Stumbling Into a Wider War
By THE EDITORIAL BOARD of the New York Times
It should come as no surprise that the United States and its coalition partners are discussing widening the war against the Islamic State beyond the borders of Iraq and Syria. Wider wars have become almost habitual in recent years, as military conflicts have expanded with little public awareness or debate. President George W. Bush’s “war on terror” began in Afghanistan, then moved to Iraq and elsewhere. Fourteen years after the Sept. 11 attacks, President Obama is still deploying American troops and weapons to fight Al Qaeda and other extremists in far-flung parts of the world, including Pakistan.
The fight against the Islamic State has focused largely on Iraq and Syria, where the group, also known as ISIS or ISIL, has seized large swaths of land and established a firm presence. But some regional members of the anti-ISIS coalition of more than 60 nations, according to a report in The Times, are now pressing the administration to carry the fight to other terrorist groups that have declared themselves “provinces” of the Islamic State.
In theory, that could involve the United States and the coalition in Libya, where ISIS has sent a small number of fighters to help organize militants. It could also mean moving against Ansar Beit al-Maqdis, an ISIS-supported terrorist group in the Sinai Peninsula that greatly worries Egypt. Intelligence officials estimate that ISIS may have as many as 31,500 fighters in Syria and Iraq; at least a couple of hundred other extremists in Jordan, Lebanon, Saudi Arabia and other countries have also made less formal pledges of support for ISIS.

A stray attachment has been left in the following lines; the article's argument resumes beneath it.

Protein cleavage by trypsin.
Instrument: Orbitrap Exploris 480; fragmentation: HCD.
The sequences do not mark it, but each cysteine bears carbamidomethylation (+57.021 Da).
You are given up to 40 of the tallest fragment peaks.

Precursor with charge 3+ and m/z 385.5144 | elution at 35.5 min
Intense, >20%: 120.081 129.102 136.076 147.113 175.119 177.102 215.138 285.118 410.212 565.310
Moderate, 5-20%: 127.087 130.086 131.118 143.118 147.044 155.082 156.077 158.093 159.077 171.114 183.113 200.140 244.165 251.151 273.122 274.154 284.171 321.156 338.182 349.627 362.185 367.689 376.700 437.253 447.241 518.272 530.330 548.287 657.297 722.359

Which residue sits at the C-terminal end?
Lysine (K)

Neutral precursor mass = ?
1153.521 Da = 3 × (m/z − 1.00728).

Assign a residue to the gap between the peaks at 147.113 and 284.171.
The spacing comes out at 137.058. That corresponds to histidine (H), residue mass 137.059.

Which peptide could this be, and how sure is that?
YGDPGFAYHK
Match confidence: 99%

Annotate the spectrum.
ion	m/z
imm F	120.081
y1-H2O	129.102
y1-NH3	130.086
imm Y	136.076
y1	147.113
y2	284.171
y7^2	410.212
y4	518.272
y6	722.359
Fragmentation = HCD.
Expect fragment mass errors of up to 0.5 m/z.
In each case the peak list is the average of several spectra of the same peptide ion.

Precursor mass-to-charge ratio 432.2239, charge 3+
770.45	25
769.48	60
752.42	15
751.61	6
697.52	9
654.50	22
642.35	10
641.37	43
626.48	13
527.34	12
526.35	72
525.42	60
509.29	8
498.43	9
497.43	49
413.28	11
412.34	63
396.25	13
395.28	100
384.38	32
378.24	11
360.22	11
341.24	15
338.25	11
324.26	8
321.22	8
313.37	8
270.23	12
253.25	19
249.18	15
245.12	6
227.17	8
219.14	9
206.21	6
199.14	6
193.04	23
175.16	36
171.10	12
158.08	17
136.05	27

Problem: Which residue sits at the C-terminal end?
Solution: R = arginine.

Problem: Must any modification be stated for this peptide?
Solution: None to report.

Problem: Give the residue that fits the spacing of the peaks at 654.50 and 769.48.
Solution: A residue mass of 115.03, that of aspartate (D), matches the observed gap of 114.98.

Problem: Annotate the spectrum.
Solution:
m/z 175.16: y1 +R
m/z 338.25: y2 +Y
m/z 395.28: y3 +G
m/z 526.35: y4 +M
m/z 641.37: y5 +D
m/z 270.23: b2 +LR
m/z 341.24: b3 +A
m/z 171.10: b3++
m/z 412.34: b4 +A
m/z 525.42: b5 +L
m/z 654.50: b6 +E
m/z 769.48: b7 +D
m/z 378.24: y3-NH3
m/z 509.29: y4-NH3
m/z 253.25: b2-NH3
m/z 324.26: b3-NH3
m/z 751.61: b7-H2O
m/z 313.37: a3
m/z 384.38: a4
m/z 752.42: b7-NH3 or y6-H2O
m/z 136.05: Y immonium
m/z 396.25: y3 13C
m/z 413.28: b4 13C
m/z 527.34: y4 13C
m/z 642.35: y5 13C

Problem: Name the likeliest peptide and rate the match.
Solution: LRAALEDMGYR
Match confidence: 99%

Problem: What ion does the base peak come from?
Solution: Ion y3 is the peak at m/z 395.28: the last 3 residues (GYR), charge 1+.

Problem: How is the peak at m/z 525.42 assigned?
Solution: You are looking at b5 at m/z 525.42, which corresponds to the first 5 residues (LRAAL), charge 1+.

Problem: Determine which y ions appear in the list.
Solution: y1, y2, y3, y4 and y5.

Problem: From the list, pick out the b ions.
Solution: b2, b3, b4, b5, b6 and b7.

It is essential that further expansion of the campaign against ISIS and other militant groups be debated rigorously and openly by Washington and its coalition partners. For one thing, it is dangerous and unwise to assume that “affiliates” pledging support for ISIS are controlled by ISIS, share its resources or can duplicate its ruthless skills. Many cannot do so, and the coalition would make a serious mistake if it treated all splinter groups as the same kind of threat.
In any case, the problem is far more complicated than just going after ISIS and its affiliates. There are many threats ravaging and destabilizing the Middle East, North Africa and Central Asia, including not only extremistists (some allied with ISIS, many not) but also stubborn, long-standing sectarian conflicts and, in some failed states like Yemen and Libya, the near-total collapse of governmental authority and civil order. That makes finding a coherent and effective strategy — or more likely strategies — to deal with these challenges much harder.
What is manifestly clear is that while America can and should play a leading role, the main responsibility for confronting extremist groups and ending sectarian wars lies with countries in the region, including Saudi Arabia and Iran. That will require them to put aside enmities, cooperate and take on more of the fight. It will also require many of them to make reforms at home, where radical ideology and repressive governance foster extremism.
A Pentagon official played down the possibility of an expanded war. But the fact that it is under discussion should be of more than passing interest to a public grown tired of war. The spread of extremism will be the focus of several meetings in the next few months, including a summit meeting of Arab leaders called by President Obama for this month and a meeting of coalition military commanders to be convened by the United States Central Command.